On Man-Animal conflict

Two elephants, set ablaze by a mob, cross the road to fleeI came across the news report of this award winning photograph today and it pained me immensely to see that conflict between these gentle giants and humans continue in India. Just look at the little calf being burnt, clearly he is shouting. How can one’s heart not cry? We adore the elephant to such an extent that we worship them, heck, one of our beloved Gods has an elephant head and yet these values don’t seem to come forth when survival with the pachyderms is in question.

To just understand the values of elephants in our society, we shall have to look back at our rich heritage. The elephant has always been revered for its superior intelligence and memory. It is no wonder then, that in our culture, the king of Gods, Indra rides the divine Airavata, a white, majestic elephant. Our Goddesses are referred to as having gaits as majestic as “Mada Gaja” meaning elephants in rut. There are tales of elephant kings such as Gajendra acquiring immortality – the greatest possible feat for a human. Whether they all are facts or allegorical, these stories are ingrained in us from childhood to also teach us the importance of animals in our ecosystem and yet it is commonplace to see animal brutality in this very land that has been the birthplace of such evocative tales.

At a temple in Kerala. These amazing creatures stand dutifully during the temple procession

The elephant has traditionally been part of temple processions in Kerala’s temples so much so that the elephant is part of the official symbol of the Kerala government. They are often considered as direct vehicles of the Gods. There are beautiful stories on the deep relations between the mahouts and these giants – it is said that is is the oldest man-animal relation; in fact some of them are treated royally, but occasionally, I come across articles that shatters my belief in such stories: Elephants in India’s temples


Elephants in wild – most natural

I am overwhelmed when I see these animals and it is not uncommon to see them randomly on a street in India but it is even better when I see them in the wild. They seem to be enjoying a sense of freedom without even realizing it. I feel for the people too, I am sure they have their reasons. Elephants can get ticked quite easily and can go on a rampage destroying homes, crops and people. Some of the poor folk obviously have their lives changed in a matter of a few minutes but nothing justifies brutality on a creature that doesn’t have an inkling as to what it is doing. Elephants being killed by electrocution, by a speeding train are just adding to the woes of how man is threatening this endangered species even more.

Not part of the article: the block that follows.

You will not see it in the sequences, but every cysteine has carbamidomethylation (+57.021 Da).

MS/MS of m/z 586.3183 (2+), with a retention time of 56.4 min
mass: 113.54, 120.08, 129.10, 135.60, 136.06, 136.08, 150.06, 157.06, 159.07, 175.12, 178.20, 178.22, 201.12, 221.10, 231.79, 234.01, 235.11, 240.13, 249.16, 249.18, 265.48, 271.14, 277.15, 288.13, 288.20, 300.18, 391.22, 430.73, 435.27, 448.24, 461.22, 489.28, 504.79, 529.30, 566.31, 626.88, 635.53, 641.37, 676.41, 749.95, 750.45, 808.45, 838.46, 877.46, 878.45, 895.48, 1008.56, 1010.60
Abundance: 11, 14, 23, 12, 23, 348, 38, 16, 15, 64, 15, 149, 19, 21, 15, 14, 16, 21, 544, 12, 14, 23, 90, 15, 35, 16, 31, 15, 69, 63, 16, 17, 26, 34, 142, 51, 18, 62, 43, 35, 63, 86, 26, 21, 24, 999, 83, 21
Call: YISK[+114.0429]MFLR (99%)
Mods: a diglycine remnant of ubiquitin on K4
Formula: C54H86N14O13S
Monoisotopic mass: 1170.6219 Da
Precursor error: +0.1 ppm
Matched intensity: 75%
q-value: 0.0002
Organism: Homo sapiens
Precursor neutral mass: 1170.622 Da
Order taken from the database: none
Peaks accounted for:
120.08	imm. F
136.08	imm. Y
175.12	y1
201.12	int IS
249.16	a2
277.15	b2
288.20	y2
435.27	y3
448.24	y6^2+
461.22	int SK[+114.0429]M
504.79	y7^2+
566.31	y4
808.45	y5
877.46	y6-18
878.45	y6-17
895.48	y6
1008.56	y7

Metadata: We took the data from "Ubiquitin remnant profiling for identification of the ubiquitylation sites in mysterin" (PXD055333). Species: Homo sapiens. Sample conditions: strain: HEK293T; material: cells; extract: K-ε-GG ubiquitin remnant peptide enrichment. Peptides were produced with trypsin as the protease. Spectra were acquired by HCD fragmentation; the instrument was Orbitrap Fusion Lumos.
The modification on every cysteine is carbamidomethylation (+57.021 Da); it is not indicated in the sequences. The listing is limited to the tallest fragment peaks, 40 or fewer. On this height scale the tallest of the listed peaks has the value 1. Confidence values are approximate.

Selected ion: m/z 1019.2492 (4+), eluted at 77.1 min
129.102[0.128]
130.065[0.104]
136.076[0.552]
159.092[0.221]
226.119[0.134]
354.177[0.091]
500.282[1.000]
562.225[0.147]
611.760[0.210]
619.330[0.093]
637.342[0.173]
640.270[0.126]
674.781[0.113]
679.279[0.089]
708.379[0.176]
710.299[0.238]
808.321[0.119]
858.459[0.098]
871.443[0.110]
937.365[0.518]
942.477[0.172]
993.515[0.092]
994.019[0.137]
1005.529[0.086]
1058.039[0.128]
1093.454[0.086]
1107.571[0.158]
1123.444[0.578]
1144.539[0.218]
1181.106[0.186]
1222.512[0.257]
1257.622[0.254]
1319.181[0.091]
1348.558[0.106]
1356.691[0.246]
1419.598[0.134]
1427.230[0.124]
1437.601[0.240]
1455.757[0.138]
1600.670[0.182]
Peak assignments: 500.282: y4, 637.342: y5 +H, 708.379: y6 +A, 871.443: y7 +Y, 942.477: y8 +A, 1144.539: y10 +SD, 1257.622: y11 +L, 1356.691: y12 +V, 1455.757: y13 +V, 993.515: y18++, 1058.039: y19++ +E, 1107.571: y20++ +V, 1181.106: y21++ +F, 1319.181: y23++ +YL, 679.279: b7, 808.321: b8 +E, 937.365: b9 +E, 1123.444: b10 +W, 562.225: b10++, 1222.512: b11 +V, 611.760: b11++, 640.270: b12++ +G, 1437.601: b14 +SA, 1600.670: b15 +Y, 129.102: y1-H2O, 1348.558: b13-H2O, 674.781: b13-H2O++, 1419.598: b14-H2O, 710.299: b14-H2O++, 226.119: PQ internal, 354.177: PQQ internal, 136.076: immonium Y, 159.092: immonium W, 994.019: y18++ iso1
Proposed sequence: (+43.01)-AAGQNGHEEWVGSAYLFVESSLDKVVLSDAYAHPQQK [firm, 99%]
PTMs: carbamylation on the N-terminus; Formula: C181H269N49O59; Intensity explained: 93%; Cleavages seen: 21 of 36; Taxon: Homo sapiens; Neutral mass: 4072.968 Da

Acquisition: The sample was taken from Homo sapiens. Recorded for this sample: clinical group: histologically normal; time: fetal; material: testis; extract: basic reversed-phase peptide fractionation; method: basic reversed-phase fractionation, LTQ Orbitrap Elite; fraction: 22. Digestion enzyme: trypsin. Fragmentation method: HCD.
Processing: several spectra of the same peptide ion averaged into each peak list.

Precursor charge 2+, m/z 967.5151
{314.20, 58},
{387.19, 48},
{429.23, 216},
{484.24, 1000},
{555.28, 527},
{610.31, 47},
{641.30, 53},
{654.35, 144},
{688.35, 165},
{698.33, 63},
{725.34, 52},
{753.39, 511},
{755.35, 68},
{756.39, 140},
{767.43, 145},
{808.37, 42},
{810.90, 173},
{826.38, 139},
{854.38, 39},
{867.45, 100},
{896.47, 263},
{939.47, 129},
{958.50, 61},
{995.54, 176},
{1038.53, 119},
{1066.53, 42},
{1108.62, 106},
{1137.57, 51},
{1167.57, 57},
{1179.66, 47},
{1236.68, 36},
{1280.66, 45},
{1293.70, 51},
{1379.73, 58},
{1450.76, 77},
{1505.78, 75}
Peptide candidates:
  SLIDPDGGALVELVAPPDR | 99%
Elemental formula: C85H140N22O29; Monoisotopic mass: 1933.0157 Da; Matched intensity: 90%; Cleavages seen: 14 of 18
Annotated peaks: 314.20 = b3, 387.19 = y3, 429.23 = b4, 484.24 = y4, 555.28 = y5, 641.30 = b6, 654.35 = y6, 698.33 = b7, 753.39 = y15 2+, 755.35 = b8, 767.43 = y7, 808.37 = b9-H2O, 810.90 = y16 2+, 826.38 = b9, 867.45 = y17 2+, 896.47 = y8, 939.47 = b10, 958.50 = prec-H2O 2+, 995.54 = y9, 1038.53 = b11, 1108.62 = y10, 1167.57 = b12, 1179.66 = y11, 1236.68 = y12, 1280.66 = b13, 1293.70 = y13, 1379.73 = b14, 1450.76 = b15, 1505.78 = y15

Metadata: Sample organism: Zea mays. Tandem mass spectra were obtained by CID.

Thankfully, the calf in the first picture apparently survived but quite injured; but more is needed to prevent disruption of elephant movements in the wild and to prevent further encroachments of man into the forests where these gentle giants dwell. I hope there is more awareness with this photograph and with more people talking about it.


8 thoughts on “On Man-Animal conflict

  1. It’s so sad to see animals hurt like this! I saw elephants in the wild in India and it was amazing! I’m definitely going to watch the Gods in Shackles documentary. Great post.

    Liked by 1 person

  2. It is indeed depressing to come to know about these pachyderms being harmed. Unlike humans they do not harm anyone due to selfish reasons but do so only to save their lives. These types of harm being done to animals is deplorable and it is high time that Govt laws towards wild life safety are properly enforced.

    Liked by 1 person

  3. I have come to conclusion that humans are the most dangerous species on this planet causing extinction of huge bio diversity including many animal species. Human race is opportunistic and dangerous

    Liked by 1 person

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